Taking a bet that the travel and hospitality industry was on the verge of recovery, Stein says Blackford had to scale up to take full advantage of it. In March, Blackford acquired Boston Trade Interior Solutions, and merged the company with VIP.
The bet paid off. Stein says the combined entity, now called Boston Trade, is booking more design work than ever, growing between 300%-400%. And procurement work is expected to follow in a similar trajectory.
“We cleared in May more design revenues than we had in our highest year previously. And that is the best indicator for future revenues for sure,” Stein says.
For TY-Harbor, the demand for its products eventually returned, and like others in the industry, they were soon selling products faster than they could replenish stockpiles from overseas.
“It has really been like the perfect storm,” says Nelson. “The boat is going up and down and we, alongside of our customers, are surfing it the best we can.”
TY-Harbor’s resiliency during the pandemic is what made the company an attractive asset to Lion Equity Partners, a Denver-based PE firm, which acquired it from Bed, Bath and Beyond in October 2020.
Opportunity Remains After ‘Revenge Travel’
Both Stein and Nelson credit the sudden recovery of hospitality to the ‘revenge travel’ trend observed early in 2021.
Despite its rapid onset in the spring of 2021, the recovery of the hospitality space is no temporary phenomenon. Business travel currently lags behind leisure travel, so the steady return of business travel could pair well with longer-term commitments in the space.
There’s additional room for growth as hotels update their spaces to meet expectations in a post-COVID world. Consumers are looking for spaces that are more conducive to remote work and that feel cleaner and fresher. By way of example, Greg Kadens, CEO of Boston Trade, says some hotels are considering replacing carpet with easy to clean hard flooring like luxury vinyl plank.
He expects a slowdown in new construction to affect the hospitality industry for the next three to five years, but there won’t be a shortage of work for his company.
“Without a lot of new inventory coming into the market, hoteliers are going to be super focused on creating the best product they can to attract people,” he says. “Clients are going to be a lot more discerning about the hotels they patronize because they want nice spaces and clean rooms.”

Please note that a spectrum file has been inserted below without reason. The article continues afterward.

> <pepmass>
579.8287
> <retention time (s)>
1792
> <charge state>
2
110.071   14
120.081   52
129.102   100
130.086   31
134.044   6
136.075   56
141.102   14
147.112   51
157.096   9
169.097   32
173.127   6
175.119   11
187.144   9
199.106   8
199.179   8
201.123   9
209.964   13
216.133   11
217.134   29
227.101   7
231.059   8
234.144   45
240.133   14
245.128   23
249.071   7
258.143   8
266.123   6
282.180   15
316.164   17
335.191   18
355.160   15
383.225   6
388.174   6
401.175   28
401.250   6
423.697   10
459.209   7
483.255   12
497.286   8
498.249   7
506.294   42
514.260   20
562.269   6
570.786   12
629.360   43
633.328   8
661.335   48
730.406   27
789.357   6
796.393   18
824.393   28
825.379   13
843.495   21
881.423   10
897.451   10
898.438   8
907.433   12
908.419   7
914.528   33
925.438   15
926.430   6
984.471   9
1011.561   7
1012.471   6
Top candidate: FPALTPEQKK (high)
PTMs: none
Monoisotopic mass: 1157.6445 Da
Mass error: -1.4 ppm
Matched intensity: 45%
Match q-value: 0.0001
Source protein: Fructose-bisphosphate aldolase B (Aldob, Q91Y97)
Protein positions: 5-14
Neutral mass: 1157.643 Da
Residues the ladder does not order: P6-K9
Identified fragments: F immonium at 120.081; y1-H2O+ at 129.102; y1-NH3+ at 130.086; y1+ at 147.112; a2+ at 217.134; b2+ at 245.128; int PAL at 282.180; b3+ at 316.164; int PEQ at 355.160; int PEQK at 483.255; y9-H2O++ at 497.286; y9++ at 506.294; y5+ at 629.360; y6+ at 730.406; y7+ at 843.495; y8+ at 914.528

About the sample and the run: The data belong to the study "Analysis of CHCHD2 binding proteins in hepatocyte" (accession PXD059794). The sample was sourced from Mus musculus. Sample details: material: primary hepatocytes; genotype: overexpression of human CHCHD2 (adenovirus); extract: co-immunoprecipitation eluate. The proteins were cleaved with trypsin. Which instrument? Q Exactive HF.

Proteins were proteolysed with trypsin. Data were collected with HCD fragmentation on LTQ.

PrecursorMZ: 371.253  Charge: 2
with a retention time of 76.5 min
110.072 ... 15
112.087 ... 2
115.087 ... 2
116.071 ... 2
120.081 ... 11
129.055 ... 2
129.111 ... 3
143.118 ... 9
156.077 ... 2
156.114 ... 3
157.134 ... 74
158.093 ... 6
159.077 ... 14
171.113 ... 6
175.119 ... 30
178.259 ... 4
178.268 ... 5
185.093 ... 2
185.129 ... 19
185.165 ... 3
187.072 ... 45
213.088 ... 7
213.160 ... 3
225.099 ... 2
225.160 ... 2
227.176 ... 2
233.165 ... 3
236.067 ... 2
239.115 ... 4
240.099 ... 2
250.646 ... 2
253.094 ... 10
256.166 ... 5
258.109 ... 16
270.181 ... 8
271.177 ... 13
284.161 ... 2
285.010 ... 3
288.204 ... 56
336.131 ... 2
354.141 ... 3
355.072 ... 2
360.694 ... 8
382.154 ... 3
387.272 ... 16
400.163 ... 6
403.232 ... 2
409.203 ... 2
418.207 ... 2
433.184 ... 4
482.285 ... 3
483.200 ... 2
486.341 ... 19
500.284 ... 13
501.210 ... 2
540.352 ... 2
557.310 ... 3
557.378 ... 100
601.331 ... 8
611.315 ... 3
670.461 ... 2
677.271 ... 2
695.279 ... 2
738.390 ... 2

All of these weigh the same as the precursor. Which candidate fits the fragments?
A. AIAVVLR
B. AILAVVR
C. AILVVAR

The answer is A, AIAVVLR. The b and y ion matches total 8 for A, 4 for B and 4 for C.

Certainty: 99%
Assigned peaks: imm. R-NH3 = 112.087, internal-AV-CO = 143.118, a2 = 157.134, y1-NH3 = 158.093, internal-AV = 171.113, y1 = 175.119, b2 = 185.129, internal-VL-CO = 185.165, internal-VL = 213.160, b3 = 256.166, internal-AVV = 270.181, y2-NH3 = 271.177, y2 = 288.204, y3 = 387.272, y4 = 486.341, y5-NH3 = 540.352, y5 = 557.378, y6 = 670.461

All in all, future outlook on the hospitality industry remains positive among investors.
“We remain bullish on the hospitality sector and have already seen encouraging trends from the industry and our business performance,” says Aaron Polack, the head of business development at Lion Equity.
Blackford’s Stein is similarly optimistic about the firm’s commitment to hospitality services.
“You can sometimes find out what you and the company and the business model are made of when you are going through hard times, and that’s exactly what [Boston Trade] did,” Stein says. “From our standpoint as an investor and a capital partner, we’re definitely interested in contributing more to this space and this company with this team.”
Grata Search Analysis
We used the Grata search platform to explore companies that are adjacent enough to the hotel industry to be affected by travel trends, but not severely impacted by the current volatility in real estate and construction.
The results center around procurement companies that label their services as FF&E (furniture, fixtures, and equipment) and OS&E (operations, supply and equipment). We also layered in companies like TY-Harbor that concentrate on supplying textiles.